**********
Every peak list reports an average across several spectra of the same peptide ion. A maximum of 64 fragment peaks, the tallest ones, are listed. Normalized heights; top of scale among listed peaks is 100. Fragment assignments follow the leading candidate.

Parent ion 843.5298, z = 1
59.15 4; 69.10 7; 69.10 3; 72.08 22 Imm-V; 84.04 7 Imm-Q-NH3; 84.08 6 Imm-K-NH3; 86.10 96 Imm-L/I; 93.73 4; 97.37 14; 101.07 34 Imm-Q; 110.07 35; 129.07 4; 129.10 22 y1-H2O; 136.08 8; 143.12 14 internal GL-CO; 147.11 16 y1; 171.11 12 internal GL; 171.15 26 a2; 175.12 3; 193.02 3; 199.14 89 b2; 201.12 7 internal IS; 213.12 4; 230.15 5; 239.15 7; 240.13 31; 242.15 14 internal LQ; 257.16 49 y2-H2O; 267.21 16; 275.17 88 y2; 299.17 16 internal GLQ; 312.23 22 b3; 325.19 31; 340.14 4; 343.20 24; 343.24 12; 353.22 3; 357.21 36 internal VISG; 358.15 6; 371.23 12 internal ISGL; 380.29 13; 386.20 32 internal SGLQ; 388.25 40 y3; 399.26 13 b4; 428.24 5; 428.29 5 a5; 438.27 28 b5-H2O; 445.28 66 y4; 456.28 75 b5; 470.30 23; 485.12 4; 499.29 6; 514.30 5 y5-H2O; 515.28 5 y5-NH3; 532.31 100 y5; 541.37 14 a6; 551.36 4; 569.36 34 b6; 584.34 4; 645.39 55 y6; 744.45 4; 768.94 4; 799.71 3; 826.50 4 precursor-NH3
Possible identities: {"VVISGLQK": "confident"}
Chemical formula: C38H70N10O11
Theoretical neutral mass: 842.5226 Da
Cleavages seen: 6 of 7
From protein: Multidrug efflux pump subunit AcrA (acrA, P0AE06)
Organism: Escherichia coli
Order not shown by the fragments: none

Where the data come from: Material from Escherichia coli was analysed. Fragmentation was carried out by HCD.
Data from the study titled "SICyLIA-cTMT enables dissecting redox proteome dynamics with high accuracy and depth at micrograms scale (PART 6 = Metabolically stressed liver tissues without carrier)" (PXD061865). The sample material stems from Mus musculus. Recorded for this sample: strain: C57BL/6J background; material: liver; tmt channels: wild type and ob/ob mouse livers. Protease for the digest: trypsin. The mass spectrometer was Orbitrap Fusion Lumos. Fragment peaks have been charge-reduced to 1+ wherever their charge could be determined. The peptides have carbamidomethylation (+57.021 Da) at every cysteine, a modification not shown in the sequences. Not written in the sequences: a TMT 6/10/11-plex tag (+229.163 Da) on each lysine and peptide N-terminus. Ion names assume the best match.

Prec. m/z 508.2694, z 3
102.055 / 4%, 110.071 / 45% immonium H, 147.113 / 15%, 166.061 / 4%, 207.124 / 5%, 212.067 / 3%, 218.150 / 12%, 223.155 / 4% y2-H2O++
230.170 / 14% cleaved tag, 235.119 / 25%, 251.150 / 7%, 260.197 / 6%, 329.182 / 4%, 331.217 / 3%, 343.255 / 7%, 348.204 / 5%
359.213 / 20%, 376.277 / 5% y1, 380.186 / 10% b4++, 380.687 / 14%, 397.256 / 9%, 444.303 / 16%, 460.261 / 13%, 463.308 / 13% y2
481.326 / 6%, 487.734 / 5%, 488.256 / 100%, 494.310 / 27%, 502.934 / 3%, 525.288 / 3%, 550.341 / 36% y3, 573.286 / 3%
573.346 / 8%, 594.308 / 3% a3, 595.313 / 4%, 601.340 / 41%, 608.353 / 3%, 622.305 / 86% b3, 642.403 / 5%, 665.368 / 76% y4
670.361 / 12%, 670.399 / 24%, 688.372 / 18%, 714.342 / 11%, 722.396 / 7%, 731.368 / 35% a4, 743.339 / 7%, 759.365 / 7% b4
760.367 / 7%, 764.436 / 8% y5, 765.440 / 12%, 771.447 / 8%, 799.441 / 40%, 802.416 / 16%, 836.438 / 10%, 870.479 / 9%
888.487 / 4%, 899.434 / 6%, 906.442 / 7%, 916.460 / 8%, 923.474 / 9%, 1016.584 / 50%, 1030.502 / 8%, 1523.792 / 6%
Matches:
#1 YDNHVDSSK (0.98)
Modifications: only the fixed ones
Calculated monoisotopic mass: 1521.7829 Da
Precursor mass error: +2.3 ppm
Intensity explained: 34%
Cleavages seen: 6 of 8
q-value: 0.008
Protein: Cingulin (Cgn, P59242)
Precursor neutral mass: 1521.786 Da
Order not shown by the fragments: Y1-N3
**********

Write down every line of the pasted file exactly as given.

Every peak list reports an average across several spectra of the same peptide ion. A maximum of 64 fragment peaks, the tallest ones, are listed. Normalized heights; top of scale among listed peaks is 100. Fragment assignments follow the leading candidate.

Parent ion 843.5298, z = 1
59.15 4; 69.10 7; 69.10 3; 72.08 22 Imm-V; 84.04 7 Imm-Q-NH3; 84.08 6 Imm-K-NH3; 86.10 96 Imm-L/I; 93.73 4; 97.37 14; 101.07 34 Imm-Q; 110.07 35; 129.07 4; 129.10 22 y1-H2O; 136.08 8; 143.12 14 internal GL-CO; 147.11 16 y1; 171.11 12 internal GL; 171.15 26 a2; 175.12 3; 193.02 3; 199.14 89 b2; 201.12 7 internal IS; 213.12 4; 230.15 5; 239.15 7; 240.13 31; 242.15 14 internal LQ; 257.16 49 y2-H2O; 267.21 16; 275.17 88 y2; 299.17 16 internal GLQ; 312.23 22 b3; 325.19 31; 340.14 4; 343.20 24; 343.24 12; 353.22 3; 357.21 36 internal VISG; 358.15 6; 371.23 12 internal ISGL; 380.29 13; 386.20 32 internal SGLQ; 388.25 40 y3; 399.26 13 b4; 428.24 5; 428.29 5 a5; 438.27 28 b5-H2O; 445.28 66 y4; 456.28 75 b5; 470.30 23; 485.12 4; 499.29 6; 514.30 5 y5-H2O; 515.28 5 y5-NH3; 532.31 100 y5; 541.37 14 a6; 551.36 4; 569.36 34 b6; 584.34 4; 645.39 55 y6; 744.45 4; 768.94 4; 799.71 3; 826.50 4 precursor-NH3
Possible identities: {"VVISGLQK": "confident"}
Chemical formula: C38H70N10O11
Theoretical neutral mass: 842.5226 Da
Cleavages seen: 6 of 7
From protein: Multidrug efflux pump subunit AcrA (acrA, P0AE06)
Organism: Escherichia coli
Order not shown by the fragments: none

Where the data come from: Material from Escherichia coli was analysed. Fragmentation was carried out by HCD.
Data from the study titled "SICyLIA-cTMT enables dissecting redox proteome dynamics with high accuracy and depth at micrograms scale (PART 6 = Metabolically stressed liver tissues without carrier)" (PXD061865). The sample material stems from Mus musculus. Recorded for this sample: strain: C57BL/6J background; material: liver; tmt channels: wild type and ob/ob mouse livers. Protease for the digest: trypsin. The mass spectrometer was Orbitrap Fusion Lumos. Fragment peaks have been charge-reduced to 1+ wherever their charge could be determined. The peptides have carbamidomethylation (+57.021 Da) at every cysteine, a modification not shown in the sequences. Not written in the sequences: a TMT 6/10/11-plex tag (+229.163 Da) on each lysine and peptide N-terminus. Ion names assume the best match.

Prec. m/z 508.2694, z 3
102.055 / 4%, 110.071 / 45% immonium H, 147.113 / 15%, 166.061 / 4%, 207.124 / 5%, 212.067 / 3%, 218.150 / 12%, 223.155 / 4% y2-H2O++
230.170 / 14% cleaved tag, 235.119 / 25%, 251.150 / 7%, 260.197 / 6%, 329.182 / 4%, 331.217 / 3%, 343.255 / 7%, 348.204 / 5%
359.213 / 20%, 376.277 / 5% y1, 380.186 / 10% b4++, 380.687 / 14%, 397.256 / 9%, 444.303 / 16%, 460.261 / 13%, 463.308 / 13% y2
481.326 / 6%, 487.734 / 5%, 488.256 / 100%, 494.310 / 27%, 502.934 / 3%, 525.288 / 3%, 550.341 / 36% y3, 573.286 / 3%
573.346 / 8%, 594.308 / 3% a3, 595.313 / 4%, 601.340 / 41%, 608.353 / 3%, 622.305 / 86% b3, 642.403 / 5%, 665.368 / 76% y4
670.361 / 12%, 670.399 / 24%, 688.372 / 18%, 714.342 / 11%, 722.396 / 7%, 731.368 / 35% a4, 743.339 / 7%, 759.365 / 7% b4
760.367 / 7%, 764.436 / 8% y5, 765.440 / 12%, 771.447 / 8%, 799.441 / 40%, 802.416 / 16%, 836.438 / 10%, 870.479 / 9%
888.487 / 4%, 899.434 / 6%, 906.442 / 7%, 916.460 / 8%, 923.474 / 9%, 1016.584 / 50%, 1030.502 / 8%, 1523.792 / 6%
Matches:
#1 YDNHVDSSK (0.98)
Modifications: only the fixed ones
Calculated monoisotopic mass: 1521.7829 Da
Precursor mass error: +2.3 ppm
Intensity explained: 34%
Cleavages seen: 6 of 8
q-value: 0.008
Protein: Cingulin (Cgn, P59242)
Precursor neutral mass: 1521.786 Da
Order not shown by the fragments: Y1-N3